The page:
Mia has a pretty great internal clock (it’s not always regulated to where she is doing appropriate activities at appropriate times, like sleep for example, but that’s another post entirely.) At around 9:30 this morning her internal clock told her something was amiss. She started to say “backpack” which, in her own way, means “Why the hell haven’t you taken me to school yet, Mom?” I explained to her that it had snowed and she had the day off because no one wanted to drive. She seemed happy enough with this explanation. It wasn’t long after this conversation that she became antsy, bored, and disorganized. It was like she didn’t know what to do, or how to do it. I’ve experienced this with her before but never to this extent.
Before noon rolled around we had been in every room of the house already – consequently destroying and cleaning them as we went. We had baked a cake together, waited for it to cool, and then frosted it. We did puzzles and played iPad games. She took three bathes. We went in and out of the house to play in the snow more times than I can count. Mia was wandering aimlessly around, looking more detached, distracted, and uneasy with each passing moment. She was trying to figure out how to cope with an unplanned day off. She was trying to feel comfortable out of sync with the norm. She was trying to ease herself into a routine with no visual aid. And it was hard work.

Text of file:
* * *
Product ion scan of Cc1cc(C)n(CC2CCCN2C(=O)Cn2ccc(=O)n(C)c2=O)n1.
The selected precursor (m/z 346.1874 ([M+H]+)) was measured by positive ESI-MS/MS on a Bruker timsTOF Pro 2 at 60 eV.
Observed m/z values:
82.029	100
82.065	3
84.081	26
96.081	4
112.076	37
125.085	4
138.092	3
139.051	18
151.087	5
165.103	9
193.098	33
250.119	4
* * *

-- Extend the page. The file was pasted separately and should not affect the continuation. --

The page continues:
We moved so quickly from one activity to another that I only realized what the issue really was when I finally sat down this evening. I wish I had realized it sooner. I would have made her a picture board mapping out the rest of the day. I would have been better able to talk her out of the rough situation she was in. I would have given her a way out of the confusion the day had caused her. But, alas, I did not.
I guess hindsight is always twenty-twenty. And all I can hope to do is learn from my mistakes. So, tomorrow while Mia is in school I am going to make an at home visual scheduling aid for her – a huge laminated itinerary board with velcro pictures of different at home activities (i.e. brushing your teeth, taking a bath, playing, eating.. etc.). I am going to buy her a calendar to talk about what day of the week it is and what we will be doing that day, what we will be doing that weekend, and what we have to look forward to that month. I am going to make her a few informative and detailed picture books about different activities – outside the home and within. These “books” will outline with pictures (and words) what we will be doing there, what it will look like and what behaviors she should exhibit while we are there. Simple little tools Mia can use to better understand, and thus, better cope with any situation and, most importantly, altered agendas.
I understand that there will always be unexpected changes. I understand that sometimes stuff happens and normal schedules are thrown off course. But I also understand that with these things in place Mia will be better able to handle changes when they arrive. And, even though I feel bad that Mia had a difficult day today, I feel invigorated with the prospect of helping her manage in the future.